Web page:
Is Your Teenager Sleep Deprived?

It’s so common that it’s almost a cliche.  Teenagers don’t get enough sleep.  Between busy social lives (texting at all hours of the night), recreation (video games and television) and school work (hopefully it doesn’t come last on your teen’s list like it did on this one), it’s hard to imagine when they actually have time to sleep.  But, is your teenager sleep deprived, or just a little tired?  Unfortunately, with the hormones raging within teenaged bodies, it’s sometimes very hard to tell.  Let’s look at some of the signs of sleep deprivation, and see why diagnosing it can be a problem in teens:

  • Decision-making is difficult: Teens don’t have the life experience to make great decisions, and when they do make them, they many times don’t make the ones a parent would prefer.
  • Eating a LOT and always being hungry: If you’ve ever been around a teenager, you know they can pack away a lot of food, mainly because their bodies are still growing and changing.
  • Being frequently sick: If you’ve ever been in a school, whether it’s an elementary, middle, or high school, you know they’re germ factories.  That many people packed together for hours on end makes it very easy for viruses and germs to spread around.
  • Being moody: Have you been around a teenager?  If so, you know why no further explanation is needed here.
  • Being clumsy: Like the point above, lack of coordination is practically a symptom of being a teenager — particularly the younger 13 to 15-year-olds.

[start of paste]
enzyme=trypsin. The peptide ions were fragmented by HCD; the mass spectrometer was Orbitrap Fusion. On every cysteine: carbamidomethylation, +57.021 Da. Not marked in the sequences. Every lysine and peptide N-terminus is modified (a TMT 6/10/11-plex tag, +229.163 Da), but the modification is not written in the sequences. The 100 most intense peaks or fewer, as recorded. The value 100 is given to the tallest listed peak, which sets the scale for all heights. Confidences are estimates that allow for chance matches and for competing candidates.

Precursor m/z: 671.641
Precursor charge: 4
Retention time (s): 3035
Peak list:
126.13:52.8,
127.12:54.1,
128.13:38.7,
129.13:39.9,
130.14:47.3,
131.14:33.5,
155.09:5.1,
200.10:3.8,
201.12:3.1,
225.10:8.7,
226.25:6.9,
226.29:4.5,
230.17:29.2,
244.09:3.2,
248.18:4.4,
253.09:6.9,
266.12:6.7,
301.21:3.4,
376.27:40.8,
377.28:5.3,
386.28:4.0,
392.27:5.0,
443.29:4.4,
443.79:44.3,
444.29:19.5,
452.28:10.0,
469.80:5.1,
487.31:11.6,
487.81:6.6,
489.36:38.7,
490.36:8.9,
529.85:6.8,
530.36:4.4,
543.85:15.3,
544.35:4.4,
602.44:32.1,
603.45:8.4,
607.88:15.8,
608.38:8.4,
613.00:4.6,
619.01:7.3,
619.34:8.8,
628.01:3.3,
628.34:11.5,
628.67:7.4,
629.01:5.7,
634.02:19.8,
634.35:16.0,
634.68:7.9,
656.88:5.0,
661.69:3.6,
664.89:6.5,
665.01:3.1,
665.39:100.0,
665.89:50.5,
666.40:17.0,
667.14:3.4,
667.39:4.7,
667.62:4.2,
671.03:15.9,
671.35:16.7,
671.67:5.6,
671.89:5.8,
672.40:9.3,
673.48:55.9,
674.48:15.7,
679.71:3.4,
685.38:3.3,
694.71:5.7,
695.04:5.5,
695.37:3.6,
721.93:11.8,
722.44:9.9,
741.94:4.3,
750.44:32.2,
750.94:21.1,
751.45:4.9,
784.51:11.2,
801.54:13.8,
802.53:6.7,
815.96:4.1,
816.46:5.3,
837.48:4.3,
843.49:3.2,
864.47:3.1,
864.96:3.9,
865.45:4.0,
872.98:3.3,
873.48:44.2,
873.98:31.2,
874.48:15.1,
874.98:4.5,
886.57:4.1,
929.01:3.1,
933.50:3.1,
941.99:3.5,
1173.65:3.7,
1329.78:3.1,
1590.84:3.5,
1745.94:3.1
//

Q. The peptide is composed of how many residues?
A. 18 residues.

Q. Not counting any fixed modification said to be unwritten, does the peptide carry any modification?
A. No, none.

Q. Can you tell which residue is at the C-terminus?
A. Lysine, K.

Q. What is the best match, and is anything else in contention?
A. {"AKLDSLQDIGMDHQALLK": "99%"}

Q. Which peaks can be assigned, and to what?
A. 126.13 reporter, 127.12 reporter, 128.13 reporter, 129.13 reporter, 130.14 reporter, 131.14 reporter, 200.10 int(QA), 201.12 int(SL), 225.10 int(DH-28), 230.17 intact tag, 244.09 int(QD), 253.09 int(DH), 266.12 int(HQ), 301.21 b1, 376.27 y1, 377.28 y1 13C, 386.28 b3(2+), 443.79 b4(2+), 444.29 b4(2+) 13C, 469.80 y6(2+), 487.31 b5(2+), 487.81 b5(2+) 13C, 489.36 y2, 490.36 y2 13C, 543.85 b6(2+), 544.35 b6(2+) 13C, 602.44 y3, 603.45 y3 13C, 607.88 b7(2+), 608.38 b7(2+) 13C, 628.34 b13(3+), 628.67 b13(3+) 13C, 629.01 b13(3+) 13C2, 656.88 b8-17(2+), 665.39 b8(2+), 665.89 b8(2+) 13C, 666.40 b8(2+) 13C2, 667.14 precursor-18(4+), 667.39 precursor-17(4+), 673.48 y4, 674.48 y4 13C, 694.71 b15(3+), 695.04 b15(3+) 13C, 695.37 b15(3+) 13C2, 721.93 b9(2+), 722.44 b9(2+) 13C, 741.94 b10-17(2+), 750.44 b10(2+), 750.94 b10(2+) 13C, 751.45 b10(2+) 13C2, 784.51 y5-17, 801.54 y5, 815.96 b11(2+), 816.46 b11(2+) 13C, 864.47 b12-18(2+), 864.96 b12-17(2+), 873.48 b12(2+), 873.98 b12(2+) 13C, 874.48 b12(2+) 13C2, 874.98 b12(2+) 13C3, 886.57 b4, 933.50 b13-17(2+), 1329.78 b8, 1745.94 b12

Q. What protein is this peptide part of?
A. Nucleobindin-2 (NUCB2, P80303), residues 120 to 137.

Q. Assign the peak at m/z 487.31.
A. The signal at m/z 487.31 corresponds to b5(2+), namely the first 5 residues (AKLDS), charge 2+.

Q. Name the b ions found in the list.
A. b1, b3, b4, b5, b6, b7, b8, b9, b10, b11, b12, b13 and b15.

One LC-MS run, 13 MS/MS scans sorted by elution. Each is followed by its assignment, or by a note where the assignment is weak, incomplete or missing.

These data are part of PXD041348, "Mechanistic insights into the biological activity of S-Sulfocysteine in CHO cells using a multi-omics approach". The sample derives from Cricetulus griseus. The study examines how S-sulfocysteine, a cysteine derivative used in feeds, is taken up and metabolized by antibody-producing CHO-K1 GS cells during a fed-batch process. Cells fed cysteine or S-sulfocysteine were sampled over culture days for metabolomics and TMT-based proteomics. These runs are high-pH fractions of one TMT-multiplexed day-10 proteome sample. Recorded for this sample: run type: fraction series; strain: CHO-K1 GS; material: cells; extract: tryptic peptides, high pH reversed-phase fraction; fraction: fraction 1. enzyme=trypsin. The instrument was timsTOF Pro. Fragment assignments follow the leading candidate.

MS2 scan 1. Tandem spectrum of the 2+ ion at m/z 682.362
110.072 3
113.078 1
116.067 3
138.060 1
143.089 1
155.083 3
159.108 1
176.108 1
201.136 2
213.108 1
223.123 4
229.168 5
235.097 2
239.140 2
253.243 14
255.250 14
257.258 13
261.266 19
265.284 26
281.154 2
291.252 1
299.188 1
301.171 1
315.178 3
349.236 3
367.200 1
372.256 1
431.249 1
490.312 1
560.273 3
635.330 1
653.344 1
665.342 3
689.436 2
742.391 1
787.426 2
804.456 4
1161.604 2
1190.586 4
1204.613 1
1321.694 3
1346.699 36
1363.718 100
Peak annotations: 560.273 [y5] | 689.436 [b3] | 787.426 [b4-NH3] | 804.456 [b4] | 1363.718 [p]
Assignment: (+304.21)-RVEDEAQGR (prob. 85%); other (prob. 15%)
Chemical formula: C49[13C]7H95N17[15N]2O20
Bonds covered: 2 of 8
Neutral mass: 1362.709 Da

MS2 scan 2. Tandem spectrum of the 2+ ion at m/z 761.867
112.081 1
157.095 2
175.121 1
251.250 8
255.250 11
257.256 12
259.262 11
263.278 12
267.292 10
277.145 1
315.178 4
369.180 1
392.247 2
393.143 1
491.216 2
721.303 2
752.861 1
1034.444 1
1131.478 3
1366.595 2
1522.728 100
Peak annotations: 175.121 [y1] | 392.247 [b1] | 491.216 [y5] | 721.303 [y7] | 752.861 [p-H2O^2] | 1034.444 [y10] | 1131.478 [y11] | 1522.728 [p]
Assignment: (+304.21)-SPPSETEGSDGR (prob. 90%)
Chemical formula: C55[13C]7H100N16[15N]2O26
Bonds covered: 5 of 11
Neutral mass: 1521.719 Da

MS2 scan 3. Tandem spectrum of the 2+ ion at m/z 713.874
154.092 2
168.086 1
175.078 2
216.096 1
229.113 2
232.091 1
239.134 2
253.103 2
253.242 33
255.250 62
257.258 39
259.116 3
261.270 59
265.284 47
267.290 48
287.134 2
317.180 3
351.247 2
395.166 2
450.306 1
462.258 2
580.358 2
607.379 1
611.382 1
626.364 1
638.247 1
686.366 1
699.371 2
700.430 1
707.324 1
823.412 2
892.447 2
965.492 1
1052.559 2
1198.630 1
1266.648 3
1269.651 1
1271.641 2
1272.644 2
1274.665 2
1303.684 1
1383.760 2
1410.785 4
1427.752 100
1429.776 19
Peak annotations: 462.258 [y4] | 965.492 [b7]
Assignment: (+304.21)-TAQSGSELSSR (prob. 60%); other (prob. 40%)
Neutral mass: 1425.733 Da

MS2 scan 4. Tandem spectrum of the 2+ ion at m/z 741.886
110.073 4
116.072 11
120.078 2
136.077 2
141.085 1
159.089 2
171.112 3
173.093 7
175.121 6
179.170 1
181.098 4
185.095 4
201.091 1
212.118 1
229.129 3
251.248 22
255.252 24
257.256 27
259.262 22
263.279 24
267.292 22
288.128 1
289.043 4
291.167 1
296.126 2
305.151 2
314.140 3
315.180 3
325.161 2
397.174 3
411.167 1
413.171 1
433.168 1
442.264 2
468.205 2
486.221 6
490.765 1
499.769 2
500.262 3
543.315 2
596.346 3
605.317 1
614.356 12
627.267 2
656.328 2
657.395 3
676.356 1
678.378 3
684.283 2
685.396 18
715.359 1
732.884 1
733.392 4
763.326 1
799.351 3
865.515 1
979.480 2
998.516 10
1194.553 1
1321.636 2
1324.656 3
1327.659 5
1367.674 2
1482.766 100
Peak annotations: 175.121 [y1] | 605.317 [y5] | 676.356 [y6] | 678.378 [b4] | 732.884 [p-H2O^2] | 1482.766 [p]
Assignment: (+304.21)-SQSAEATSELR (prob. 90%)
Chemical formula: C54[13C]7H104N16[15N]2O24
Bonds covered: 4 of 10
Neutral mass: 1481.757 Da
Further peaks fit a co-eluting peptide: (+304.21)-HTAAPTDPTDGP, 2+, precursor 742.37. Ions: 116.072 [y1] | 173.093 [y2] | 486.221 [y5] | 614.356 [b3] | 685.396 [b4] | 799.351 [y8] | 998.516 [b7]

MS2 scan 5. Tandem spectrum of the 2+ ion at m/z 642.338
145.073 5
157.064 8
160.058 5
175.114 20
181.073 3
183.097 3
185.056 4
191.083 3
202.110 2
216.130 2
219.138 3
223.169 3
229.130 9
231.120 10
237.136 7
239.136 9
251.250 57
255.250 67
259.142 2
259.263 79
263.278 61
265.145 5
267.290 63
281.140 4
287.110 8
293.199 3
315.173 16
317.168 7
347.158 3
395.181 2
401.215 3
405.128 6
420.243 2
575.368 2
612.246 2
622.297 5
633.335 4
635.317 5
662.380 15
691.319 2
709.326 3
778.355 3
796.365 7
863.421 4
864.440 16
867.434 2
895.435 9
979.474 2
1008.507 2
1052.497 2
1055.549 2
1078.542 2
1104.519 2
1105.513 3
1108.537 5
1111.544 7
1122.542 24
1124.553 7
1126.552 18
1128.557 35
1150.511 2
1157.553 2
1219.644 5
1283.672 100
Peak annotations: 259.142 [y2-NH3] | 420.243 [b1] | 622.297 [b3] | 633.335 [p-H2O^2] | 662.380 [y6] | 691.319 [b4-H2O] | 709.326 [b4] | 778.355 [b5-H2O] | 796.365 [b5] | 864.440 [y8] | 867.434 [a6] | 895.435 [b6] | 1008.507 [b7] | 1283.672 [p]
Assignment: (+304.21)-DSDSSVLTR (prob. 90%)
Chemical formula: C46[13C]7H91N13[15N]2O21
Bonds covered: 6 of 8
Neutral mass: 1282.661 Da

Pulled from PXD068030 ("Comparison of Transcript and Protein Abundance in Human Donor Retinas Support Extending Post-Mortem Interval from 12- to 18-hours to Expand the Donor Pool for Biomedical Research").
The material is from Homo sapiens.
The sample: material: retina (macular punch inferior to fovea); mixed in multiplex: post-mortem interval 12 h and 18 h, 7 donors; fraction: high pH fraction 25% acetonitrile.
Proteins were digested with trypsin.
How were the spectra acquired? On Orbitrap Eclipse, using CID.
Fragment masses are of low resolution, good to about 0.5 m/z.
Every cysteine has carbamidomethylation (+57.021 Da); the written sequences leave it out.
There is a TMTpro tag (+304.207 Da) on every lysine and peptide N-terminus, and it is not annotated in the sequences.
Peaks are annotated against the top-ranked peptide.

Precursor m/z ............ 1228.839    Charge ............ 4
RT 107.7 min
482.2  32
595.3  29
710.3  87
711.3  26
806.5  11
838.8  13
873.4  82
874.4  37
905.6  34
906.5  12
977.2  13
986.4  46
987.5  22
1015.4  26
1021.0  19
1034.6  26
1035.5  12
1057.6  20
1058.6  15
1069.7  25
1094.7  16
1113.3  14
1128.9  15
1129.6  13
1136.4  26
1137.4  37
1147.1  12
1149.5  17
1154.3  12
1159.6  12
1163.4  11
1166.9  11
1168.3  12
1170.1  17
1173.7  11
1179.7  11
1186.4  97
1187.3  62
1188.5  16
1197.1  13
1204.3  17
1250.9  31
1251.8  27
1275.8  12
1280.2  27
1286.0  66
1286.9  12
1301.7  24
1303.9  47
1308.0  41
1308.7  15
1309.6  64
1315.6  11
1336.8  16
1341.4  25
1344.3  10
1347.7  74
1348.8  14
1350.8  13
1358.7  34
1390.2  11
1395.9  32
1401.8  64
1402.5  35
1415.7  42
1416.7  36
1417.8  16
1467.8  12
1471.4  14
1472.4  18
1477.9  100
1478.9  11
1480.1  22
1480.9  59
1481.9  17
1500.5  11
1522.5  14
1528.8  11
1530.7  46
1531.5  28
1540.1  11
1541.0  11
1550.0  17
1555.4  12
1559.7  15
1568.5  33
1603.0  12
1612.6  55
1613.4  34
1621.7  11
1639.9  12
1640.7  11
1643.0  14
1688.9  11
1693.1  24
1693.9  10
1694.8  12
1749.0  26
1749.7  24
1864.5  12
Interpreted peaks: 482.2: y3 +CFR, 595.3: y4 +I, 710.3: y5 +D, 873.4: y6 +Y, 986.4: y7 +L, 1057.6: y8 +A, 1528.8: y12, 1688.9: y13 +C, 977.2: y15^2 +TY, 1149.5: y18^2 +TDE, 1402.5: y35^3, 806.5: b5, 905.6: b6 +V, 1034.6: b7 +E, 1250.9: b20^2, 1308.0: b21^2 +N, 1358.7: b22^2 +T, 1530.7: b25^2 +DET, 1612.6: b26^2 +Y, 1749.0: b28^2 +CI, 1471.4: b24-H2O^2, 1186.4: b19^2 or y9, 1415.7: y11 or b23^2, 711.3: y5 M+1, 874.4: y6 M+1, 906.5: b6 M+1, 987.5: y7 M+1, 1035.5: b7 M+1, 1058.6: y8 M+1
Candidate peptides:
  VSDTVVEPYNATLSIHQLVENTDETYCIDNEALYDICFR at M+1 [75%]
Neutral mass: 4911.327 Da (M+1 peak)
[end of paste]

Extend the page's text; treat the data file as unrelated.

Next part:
• Having difficulty paying attention: Ditto the above two points.  Attention span is not usually the strong point of the average teenager.

So, given that the signs of sleep deprivation are often also the signs of being a teenager, how can you tell if a teenager is sleep deprived? What it comes down to as a parent is to know your child.  Pay attention to what time he or she is going to sleep, not what time they close the bedroom door or even turn out the light, because nighttime texting is rather common.  Teens need more sleep than adults because their bodies are working so hard to become adults.  If a teenager is going to bed at a reasonable hour but still seems unusually tired, it’s a good idea to check for allergies that might be reducing sleep quality.  Additionally, anyone who is sleeping the proper amount of time but still wakes up tired should be considered a candidate for sleep apnea.

tired school girl sleeping with her books against white background